I've done a facial check and looked them up on Facebook. Lets just say they vote lunatic fringe on the Democratic ticket.

[Oh. Goodie.]

"Oi, transie!"

Dey stopped and turned around. The head thug pointed his finger at her, grinning slightly. "I saw the way you was walking. Only chipheads walk like that." He slapped the woman to his left -- laughing slightly. They all looked eager, their eyes glinting.

"No, I'm thinking you're confusing augmentations with not being so inbred you call your sister Mom." Dey smiled brightly.

Hey, Dey, aren't we supposed to be keeping a low profile?

[...right...] Dey thought.

But it was a bit too late for that. The head thug scowled and started forward. He lifted up his hand, a crude club in his hand. Now here was where Dey had a choice to make -- her mind whirring as time seemed to slow down. For the vast majority of people with augmentations, those augmentations were either a personal choice (and paid for out of their own pocket) or they were therapeutic and needed for them to live. The lunatic fringe of the conservative element of United States politics, being carefully courted by the Democratic Party in an old political strategy that never backfired once in the long history of the United States, hated both. Equally.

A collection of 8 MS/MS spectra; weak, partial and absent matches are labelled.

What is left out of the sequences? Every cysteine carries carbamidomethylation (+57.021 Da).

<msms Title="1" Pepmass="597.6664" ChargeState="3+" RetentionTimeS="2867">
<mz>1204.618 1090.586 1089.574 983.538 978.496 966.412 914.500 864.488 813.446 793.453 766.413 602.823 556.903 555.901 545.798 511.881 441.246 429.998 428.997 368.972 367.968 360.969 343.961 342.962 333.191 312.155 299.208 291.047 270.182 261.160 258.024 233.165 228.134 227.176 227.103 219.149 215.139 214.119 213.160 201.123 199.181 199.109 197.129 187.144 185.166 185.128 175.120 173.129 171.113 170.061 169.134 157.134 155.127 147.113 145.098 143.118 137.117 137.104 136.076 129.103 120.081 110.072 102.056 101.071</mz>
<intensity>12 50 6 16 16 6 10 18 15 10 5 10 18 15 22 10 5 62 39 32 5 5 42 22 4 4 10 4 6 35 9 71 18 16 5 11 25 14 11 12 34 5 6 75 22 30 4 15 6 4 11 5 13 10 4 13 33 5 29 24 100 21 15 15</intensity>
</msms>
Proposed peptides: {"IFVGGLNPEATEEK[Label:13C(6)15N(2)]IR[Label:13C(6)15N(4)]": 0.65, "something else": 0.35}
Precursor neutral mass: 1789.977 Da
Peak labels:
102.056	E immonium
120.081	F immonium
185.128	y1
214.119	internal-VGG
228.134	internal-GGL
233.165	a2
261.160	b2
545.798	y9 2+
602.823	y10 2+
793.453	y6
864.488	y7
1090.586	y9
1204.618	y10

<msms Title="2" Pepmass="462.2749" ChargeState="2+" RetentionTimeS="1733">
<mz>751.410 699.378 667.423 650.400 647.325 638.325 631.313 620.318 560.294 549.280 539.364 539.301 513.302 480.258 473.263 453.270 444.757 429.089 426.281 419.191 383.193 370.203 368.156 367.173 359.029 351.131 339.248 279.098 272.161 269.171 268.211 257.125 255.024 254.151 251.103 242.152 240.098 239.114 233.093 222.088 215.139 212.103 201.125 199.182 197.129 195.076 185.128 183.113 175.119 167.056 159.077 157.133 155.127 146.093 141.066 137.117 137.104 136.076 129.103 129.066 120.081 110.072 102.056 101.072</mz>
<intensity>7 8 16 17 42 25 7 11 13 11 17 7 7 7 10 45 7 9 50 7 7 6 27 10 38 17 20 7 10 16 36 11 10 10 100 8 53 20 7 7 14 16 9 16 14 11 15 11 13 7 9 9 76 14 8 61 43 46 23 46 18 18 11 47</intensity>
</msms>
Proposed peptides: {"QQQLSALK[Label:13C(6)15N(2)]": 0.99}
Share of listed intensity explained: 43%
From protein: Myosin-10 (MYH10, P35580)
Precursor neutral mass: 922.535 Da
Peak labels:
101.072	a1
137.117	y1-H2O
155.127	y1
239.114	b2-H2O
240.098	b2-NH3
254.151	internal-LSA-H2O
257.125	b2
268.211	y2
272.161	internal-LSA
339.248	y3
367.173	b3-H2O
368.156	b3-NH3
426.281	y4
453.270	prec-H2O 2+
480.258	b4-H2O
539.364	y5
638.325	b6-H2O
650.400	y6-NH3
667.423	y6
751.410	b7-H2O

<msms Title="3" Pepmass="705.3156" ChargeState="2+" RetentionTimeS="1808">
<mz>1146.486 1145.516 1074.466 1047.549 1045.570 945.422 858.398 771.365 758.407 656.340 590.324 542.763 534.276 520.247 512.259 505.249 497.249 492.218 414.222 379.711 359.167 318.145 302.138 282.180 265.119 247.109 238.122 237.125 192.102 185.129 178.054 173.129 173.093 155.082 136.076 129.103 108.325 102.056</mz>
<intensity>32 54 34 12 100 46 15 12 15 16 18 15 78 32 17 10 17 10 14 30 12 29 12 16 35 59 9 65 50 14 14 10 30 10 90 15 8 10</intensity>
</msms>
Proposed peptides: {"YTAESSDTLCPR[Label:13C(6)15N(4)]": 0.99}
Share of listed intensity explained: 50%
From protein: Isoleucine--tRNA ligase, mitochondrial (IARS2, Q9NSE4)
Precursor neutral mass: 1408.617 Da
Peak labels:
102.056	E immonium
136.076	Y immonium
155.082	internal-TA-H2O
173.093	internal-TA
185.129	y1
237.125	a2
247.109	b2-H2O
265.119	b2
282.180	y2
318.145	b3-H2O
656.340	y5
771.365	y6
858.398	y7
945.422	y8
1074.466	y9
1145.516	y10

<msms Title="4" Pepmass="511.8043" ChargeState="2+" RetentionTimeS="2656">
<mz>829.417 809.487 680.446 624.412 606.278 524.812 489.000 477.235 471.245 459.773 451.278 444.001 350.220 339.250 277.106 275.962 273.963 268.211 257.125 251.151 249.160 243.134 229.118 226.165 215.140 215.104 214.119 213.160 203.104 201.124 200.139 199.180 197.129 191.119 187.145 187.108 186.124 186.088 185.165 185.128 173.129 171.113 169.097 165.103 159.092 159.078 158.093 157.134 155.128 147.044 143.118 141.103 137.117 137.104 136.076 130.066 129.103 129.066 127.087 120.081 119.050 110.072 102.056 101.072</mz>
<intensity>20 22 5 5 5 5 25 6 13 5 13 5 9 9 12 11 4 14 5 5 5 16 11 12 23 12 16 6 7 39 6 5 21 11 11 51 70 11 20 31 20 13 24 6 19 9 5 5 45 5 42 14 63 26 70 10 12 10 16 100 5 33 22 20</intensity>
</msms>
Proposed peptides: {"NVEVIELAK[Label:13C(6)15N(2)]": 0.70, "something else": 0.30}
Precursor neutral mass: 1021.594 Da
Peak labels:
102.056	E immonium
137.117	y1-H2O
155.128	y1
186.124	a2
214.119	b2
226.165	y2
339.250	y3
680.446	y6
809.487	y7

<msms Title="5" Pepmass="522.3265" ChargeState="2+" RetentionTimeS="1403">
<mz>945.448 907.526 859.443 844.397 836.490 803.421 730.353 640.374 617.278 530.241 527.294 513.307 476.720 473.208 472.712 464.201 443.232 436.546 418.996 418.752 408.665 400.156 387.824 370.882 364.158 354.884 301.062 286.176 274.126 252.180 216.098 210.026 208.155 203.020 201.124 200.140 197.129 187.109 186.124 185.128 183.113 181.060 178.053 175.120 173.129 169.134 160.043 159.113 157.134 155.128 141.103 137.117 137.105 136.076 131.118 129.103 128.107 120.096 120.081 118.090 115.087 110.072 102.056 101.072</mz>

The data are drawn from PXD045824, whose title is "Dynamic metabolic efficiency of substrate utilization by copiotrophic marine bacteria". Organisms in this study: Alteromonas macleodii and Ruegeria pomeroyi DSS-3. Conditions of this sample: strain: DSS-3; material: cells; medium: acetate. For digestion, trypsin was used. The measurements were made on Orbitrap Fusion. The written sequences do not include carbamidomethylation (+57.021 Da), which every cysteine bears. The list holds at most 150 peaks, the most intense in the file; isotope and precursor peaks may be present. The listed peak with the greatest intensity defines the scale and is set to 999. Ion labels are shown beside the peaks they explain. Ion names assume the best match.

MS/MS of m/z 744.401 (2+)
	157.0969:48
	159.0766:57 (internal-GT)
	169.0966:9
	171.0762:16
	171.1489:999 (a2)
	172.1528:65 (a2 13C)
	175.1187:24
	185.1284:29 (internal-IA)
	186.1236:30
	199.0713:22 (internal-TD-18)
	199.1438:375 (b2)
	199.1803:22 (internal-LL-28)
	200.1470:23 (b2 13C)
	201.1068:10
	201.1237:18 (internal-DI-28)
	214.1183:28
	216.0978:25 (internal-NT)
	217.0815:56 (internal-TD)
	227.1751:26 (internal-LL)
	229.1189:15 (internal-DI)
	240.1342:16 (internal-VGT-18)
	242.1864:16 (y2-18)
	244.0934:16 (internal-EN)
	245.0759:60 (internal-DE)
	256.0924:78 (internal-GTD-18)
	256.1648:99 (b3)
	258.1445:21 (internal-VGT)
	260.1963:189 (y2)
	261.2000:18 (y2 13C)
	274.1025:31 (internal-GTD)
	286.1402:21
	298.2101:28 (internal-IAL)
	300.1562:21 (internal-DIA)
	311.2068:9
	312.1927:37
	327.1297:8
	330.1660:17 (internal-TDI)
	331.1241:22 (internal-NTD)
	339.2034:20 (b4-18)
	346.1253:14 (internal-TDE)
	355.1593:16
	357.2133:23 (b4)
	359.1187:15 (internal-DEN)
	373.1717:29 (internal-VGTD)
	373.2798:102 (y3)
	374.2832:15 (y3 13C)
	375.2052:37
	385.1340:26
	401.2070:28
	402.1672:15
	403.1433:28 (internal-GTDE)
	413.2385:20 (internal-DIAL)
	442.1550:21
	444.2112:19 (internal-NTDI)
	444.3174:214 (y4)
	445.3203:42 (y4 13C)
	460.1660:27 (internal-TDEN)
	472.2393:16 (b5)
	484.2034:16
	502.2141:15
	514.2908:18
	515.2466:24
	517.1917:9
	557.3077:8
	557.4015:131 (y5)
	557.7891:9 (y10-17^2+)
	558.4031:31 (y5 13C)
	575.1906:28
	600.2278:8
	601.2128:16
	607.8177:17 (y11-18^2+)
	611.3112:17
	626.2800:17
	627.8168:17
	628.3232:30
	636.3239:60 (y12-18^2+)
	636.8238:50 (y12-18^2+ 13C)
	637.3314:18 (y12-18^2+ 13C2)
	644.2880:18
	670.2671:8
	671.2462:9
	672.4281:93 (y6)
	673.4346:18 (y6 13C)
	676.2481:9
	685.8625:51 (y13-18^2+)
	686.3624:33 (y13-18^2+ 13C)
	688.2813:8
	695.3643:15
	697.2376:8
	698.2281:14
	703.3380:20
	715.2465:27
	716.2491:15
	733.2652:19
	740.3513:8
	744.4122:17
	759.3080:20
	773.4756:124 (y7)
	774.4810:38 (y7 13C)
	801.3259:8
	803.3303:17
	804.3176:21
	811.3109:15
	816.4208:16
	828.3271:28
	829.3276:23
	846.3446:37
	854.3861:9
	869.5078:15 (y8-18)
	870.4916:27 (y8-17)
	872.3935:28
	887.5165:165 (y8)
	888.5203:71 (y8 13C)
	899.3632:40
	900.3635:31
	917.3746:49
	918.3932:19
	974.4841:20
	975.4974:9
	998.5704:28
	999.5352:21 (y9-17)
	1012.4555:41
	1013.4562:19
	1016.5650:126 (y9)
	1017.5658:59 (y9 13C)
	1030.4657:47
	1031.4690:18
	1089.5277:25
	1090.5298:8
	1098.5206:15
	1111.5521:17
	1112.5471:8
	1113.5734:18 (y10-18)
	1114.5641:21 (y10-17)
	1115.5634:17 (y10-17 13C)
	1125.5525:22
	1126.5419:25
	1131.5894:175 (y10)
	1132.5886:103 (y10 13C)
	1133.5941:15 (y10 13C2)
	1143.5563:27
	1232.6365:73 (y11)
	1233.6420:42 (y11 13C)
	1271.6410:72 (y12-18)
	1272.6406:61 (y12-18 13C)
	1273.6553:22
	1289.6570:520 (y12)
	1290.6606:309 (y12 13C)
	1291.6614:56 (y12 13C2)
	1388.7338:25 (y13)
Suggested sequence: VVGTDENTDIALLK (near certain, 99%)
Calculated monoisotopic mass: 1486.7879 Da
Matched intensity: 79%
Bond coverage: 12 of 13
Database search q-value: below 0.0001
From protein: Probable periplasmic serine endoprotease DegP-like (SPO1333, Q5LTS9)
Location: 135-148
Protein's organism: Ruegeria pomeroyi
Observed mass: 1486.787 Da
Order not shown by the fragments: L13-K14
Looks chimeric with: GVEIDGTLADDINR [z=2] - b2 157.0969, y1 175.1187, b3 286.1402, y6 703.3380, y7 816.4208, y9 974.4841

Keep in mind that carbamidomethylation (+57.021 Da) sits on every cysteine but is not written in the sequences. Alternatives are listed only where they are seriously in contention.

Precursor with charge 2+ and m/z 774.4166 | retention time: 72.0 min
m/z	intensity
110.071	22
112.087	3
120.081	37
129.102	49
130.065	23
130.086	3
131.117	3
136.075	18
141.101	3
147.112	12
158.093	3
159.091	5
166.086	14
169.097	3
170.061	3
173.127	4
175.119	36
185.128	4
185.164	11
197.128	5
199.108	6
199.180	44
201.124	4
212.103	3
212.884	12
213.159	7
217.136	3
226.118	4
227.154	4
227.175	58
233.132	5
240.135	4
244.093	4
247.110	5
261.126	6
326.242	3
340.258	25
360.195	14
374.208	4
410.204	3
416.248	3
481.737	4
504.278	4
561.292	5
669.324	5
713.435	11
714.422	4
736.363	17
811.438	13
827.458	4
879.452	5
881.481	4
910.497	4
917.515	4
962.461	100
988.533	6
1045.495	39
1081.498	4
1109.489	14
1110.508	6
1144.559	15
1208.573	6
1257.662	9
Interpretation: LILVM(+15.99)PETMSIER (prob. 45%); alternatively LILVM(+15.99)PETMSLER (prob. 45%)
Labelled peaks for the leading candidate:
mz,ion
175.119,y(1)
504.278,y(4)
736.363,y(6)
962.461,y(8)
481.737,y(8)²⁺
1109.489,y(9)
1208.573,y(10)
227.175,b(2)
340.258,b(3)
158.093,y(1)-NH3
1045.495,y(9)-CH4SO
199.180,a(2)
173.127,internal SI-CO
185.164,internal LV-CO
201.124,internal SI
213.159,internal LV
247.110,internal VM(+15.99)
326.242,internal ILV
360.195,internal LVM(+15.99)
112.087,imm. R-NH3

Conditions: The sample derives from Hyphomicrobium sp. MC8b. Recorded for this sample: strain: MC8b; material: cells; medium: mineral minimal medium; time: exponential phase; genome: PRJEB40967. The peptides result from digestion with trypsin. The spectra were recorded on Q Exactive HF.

Almost no one had enough money to get the augmentations she had.

She could have kicked their asses in a few seconds just by letting Loki go nuts with her implanted DV emitters.

But, as he said.

Low profile.

So, Dey used the other thing the military had taught her. She grabbed the man's wrist and twisted while bringing her knee upwards. His arm bent in a direction it really shouldn't have. The man shirked and Dey stepped backwards, her fists up as she glared at the other two. "Now," she said. "That bone might have cut some seriously important veins. If you get him to a hospital, he'll be using that arm next week. If you don't, you might need to roll him into the fungal field by the end of the hour. So, you can either try and kick my ass, or you and I can call this quits."

The two toughs looked at her. They looked at their friend, who was clutching at his arm. The upper end of it flopped -- a stomach churning sight.

They grabbed their friend, helping him to his feet and away.

Dey turned and hurried off.

And, unnoticed by her, a figure on the rooftop of the apartment building that boardered the alleyway stood.

"Very interesting," she said.